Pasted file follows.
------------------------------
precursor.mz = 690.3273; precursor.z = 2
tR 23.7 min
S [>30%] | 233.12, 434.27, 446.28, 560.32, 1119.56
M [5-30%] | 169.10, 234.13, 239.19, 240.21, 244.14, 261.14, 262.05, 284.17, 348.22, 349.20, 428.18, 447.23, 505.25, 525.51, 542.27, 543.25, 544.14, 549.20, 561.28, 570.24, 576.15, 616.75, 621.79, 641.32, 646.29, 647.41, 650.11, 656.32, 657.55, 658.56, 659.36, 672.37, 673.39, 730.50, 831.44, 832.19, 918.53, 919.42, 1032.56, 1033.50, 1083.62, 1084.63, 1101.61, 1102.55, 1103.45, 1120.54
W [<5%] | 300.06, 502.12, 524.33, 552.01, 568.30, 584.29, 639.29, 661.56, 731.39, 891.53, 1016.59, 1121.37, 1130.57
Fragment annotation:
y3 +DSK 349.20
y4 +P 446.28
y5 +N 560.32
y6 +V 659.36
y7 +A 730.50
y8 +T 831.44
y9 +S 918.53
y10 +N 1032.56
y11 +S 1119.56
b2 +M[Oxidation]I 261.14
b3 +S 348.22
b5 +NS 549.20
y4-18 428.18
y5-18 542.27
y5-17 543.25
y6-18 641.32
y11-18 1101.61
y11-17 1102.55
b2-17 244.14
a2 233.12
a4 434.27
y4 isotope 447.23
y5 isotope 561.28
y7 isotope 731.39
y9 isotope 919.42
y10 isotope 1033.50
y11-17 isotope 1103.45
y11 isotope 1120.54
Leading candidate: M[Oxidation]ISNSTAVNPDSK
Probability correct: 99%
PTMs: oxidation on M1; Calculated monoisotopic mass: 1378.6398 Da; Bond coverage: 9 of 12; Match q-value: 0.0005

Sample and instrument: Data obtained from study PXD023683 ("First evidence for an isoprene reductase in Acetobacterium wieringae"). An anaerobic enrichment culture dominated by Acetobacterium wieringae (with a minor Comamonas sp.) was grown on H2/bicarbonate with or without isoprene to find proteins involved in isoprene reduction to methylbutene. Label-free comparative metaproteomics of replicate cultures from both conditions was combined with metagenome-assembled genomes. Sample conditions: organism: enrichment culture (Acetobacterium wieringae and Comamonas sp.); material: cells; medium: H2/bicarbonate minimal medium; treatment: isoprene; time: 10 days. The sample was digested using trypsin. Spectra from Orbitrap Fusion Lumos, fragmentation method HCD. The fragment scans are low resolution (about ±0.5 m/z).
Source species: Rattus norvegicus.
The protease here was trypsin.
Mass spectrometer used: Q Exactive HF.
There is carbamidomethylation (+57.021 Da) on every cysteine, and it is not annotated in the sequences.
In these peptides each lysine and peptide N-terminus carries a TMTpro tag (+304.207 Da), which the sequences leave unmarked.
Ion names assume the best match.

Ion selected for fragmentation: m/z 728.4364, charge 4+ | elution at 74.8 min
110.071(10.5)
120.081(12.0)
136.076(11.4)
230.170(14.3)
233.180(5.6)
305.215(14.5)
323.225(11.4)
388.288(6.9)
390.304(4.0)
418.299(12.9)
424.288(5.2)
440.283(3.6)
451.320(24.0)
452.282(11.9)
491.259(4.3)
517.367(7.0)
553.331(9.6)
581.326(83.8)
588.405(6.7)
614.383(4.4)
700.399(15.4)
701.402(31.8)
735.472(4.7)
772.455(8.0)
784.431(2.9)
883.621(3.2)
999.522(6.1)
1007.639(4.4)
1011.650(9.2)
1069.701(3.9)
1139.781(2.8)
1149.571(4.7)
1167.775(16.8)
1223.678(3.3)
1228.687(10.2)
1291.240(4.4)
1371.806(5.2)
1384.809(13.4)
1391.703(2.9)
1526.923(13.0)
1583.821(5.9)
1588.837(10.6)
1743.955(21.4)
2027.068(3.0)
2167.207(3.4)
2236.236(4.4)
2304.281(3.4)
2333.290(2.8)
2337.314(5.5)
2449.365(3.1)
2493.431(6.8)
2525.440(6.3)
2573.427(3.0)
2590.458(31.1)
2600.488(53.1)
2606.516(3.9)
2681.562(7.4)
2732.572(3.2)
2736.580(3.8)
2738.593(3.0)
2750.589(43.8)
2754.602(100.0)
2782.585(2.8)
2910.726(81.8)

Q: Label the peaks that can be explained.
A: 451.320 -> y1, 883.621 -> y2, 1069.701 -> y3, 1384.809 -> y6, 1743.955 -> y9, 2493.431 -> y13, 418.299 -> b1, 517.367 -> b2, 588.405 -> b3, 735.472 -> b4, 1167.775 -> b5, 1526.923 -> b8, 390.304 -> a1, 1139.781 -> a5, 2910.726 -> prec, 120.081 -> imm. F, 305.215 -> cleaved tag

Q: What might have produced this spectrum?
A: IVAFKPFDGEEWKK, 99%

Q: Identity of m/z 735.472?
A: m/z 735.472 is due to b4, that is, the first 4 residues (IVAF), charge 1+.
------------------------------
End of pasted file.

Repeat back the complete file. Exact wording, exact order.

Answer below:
precursor.mz = 690.3273; precursor.z = 2
tR 23.7 min
S [>30%] | 233.12, 434.27, 446.28, 560.32, 1119.56
M [5-30%] | 169.10, 234.13, 239.19, 240.21, 244.14, 261.14, 262.05, 284.17, 348.22, 349.20, 428.18, 447.23, 505.25, 525.51, 542.27, 543.25, 544.14, 549.20, 561.28, 570.24, 576.15, 616.75, 621.79, 641.32, 646.29, 647.41, 650.11, 656.32, 657.55, 658.56, 659.36, 672.37, 673.39, 730.50, 831.44, 832.19, 918.53, 919.42, 1032.56, 1033.50, 1083.62, 1084.63, 1101.61, 1102.55, 1103.45, 1120.54
W [<5%] | 300.06, 502.12, 524.33, 552.01, 568.30, 584.29, 639.29, 661.56, 731.39, 891.53, 1016.59, 1121.37, 1130.57
Fragment annotation:
y3 +DSK 349.20
y4 +P 446.28
y5 +N 560.32
y6 +V 659.36
y7 +A 730.50
y8 +T 831.44
y9 +S 918.53
y10 +N 1032.56
y11 +S 1119.56
b2 +M[Oxidation]I 261.14
b3 +S 348.22
b5 +NS 549.20
y4-18 428.18
y5-18 542.27
y5-17 543.25
y6-18 641.32
y11-18 1101.61
y11-17 1102.55
b2-17 244.14
a2 233.12
a4 434.27
y4 isotope 447.23
y5 isotope 561.28
y7 isotope 731.39
y9 isotope 919.42
y10 isotope 1033.50
y11-17 isotope 1103.45
y11 isotope 1120.54
Leading candidate: M[Oxidation]ISNSTAVNPDSK
Probability correct: 99%
PTMs: oxidation on M1; Calculated monoisotopic mass: 1378.6398 Da; Bond coverage: 9 of 12; Match q-value: 0.0005

Sample and instrument: Data obtained from study PXD023683 ("First evidence for an isoprene reductase in Acetobacterium wieringae"). An anaerobic enrichment culture dominated by Acetobacterium wieringae (with a minor Comamonas sp.) was grown on H2/bicarbonate with or without isoprene to find proteins involved in isoprene reduction to methylbutene. Label-free comparative metaproteomics of replicate cultures from both conditions was combined with metagenome-assembled genomes. Sample conditions: organism: enrichment culture (Acetobacterium wieringae and Comamonas sp.); material: cells; medium: H2/bicarbonate minimal medium; treatment: isoprene; time: 10 days. The sample was digested using trypsin. Spectra from Orbitrap Fusion Lumos, fragmentation method HCD. The fragment scans are low resolution (about ±0.5 m/z).
Source species: Rattus norvegicus.
The protease here was trypsin.
Mass spectrometer used: Q Exactive HF.
There is carbamidomethylation (+57.021 Da) on every cysteine, and it is not annotated in the sequences.
In these peptides each lysine and peptide N-terminus carries a TMTpro tag (+304.207 Da), which the sequences leave unmarked.
Ion names assume the best match.

Ion selected for fragmentation: m/z 728.4364, charge 4+ | elution at 74.8 min
110.071(10.5)
120.081(12.0)
136.076(11.4)
230.170(14.3)
233.180(5.6)
305.215(14.5)
323.225(11.4)
388.288(6.9)
390.304(4.0)
418.299(12.9)
424.288(5.2)
440.283(3.6)
451.320(24.0)
452.282(11.9)
491.259(4.3)
517.367(7.0)
553.331(9.6)
581.326(83.8)
588.405(6.7)
614.383(4.4)
700.399(15.4)
701.402(31.8)
735.472(4.7)
772.455(8.0)
784.431(2.9)
883.621(3.2)
999.522(6.1)
1007.639(4.4)
1011.650(9.2)
1069.701(3.9)
1139.781(2.8)
1149.571(4.7)
1167.775(16.8)
1223.678(3.3)
1228.687(10.2)
1291.240(4.4)
1371.806(5.2)
1384.809(13.4)
1391.703(2.9)
1526.923(13.0)
1583.821(5.9)
1588.837(10.6)
1743.955(21.4)
2027.068(3.0)
2167.207(3.4)
2236.236(4.4)
2304.281(3.4)
2333.290(2.8)
2337.314(5.5)
2449.365(3.1)
2493.431(6.8)
2525.440(6.3)
2573.427(3.0)
2590.458(31.1)
2600.488(53.1)
2606.516(3.9)
2681.562(7.4)
2732.572(3.2)
2736.580(3.8)
2738.593(3.0)
2750.589(43.8)
2754.602(100.0)
2782.585(2.8)
2910.726(81.8)

Q: Label the peaks that can be explained.
A: 451.320 -> y1, 883.621 -> y2, 1069.701 -> y3, 1384.809 -> y6, 1743.955 -> y9, 2493.431 -> y13, 418.299 -> b1, 517.367 -> b2, 588.405 -> b3, 735.472 -> b4, 1167.775 -> b5, 1526.923 -> b8, 390.304 -> a1, 1139.781 -> a5, 2910.726 -> prec, 120.081 -> imm. F, 305.215 -> cleaved tag

Q: What might have produced this spectrum?
A: IVAFKPFDGEEWKK, 99%

Q: Identity of m/z 735.472?
A: m/z 735.472 is due to b4, that is, the first 4 residues (IVAF), charge 1+.